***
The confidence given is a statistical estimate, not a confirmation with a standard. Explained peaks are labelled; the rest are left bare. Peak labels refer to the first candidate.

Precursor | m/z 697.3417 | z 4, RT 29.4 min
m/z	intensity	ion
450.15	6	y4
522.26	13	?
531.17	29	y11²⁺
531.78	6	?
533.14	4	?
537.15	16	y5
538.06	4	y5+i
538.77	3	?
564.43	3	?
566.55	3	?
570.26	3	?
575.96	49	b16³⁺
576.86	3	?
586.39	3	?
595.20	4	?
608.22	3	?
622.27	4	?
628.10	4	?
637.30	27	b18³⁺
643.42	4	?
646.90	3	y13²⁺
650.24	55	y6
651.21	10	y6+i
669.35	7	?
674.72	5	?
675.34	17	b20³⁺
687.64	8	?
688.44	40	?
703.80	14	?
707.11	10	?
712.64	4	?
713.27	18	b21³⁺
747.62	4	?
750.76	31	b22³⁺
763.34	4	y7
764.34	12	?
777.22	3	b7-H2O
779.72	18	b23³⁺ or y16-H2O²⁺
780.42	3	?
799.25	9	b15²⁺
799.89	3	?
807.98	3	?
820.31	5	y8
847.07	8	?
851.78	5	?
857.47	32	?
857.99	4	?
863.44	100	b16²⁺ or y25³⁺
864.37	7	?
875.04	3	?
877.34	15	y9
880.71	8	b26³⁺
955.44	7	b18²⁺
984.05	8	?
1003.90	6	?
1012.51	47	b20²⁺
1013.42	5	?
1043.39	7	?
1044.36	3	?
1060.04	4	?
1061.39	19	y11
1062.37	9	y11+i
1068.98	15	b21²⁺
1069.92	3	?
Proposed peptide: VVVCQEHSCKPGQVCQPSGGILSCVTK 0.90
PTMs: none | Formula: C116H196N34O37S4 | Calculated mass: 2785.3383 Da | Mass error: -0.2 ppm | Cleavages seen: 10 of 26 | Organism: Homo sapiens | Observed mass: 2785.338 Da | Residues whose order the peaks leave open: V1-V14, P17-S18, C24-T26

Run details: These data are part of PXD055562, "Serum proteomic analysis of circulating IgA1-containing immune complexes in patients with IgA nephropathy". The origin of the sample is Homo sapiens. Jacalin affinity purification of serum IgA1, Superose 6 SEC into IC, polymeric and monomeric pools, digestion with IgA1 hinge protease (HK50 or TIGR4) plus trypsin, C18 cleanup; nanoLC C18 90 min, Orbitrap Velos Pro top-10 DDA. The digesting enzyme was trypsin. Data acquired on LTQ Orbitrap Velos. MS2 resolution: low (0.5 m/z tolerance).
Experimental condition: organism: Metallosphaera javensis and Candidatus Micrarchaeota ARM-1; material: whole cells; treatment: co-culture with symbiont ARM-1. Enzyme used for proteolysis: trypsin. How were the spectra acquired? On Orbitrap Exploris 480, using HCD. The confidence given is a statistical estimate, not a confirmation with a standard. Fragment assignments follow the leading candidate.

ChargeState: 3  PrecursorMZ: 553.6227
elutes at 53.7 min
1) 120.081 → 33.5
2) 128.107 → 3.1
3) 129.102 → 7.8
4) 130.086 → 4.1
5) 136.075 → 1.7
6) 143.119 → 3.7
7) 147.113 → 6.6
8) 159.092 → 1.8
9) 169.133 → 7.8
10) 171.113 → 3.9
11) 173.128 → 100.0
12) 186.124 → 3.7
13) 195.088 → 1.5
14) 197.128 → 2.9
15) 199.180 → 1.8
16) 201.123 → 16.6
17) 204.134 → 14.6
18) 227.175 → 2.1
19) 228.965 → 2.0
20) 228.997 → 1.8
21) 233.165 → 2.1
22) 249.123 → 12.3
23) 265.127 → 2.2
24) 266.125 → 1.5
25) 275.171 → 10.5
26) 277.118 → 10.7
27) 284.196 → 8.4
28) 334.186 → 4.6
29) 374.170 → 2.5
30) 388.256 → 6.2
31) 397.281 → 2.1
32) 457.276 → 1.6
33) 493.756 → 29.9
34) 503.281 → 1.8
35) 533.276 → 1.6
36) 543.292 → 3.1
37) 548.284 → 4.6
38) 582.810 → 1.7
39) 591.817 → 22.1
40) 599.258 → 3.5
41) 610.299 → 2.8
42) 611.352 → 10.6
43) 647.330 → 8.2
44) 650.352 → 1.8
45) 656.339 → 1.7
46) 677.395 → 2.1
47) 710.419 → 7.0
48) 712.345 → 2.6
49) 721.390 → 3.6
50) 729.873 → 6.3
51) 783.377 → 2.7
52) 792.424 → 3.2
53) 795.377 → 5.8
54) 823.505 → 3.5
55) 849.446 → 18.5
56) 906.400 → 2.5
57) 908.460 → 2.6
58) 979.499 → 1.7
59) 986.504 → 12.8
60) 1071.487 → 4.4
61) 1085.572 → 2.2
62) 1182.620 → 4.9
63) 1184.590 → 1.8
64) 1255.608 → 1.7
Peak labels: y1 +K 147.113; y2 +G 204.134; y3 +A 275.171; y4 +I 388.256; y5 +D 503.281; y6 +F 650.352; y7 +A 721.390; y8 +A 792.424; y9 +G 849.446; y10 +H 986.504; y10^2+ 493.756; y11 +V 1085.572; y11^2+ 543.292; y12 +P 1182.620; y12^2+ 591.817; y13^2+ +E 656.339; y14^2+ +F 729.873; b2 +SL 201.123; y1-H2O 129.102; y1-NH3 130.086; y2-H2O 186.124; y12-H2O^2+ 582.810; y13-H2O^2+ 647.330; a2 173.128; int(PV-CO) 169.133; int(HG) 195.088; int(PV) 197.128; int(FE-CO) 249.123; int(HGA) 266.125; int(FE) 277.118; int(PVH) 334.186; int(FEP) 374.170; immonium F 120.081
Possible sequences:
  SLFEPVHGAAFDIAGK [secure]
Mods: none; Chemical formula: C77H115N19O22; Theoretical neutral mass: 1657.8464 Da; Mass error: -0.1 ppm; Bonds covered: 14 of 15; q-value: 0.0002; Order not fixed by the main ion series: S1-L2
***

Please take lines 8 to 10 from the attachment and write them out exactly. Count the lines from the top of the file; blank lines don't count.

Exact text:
533.14	4	?
537.15	16	y5
538.06	4	y5+i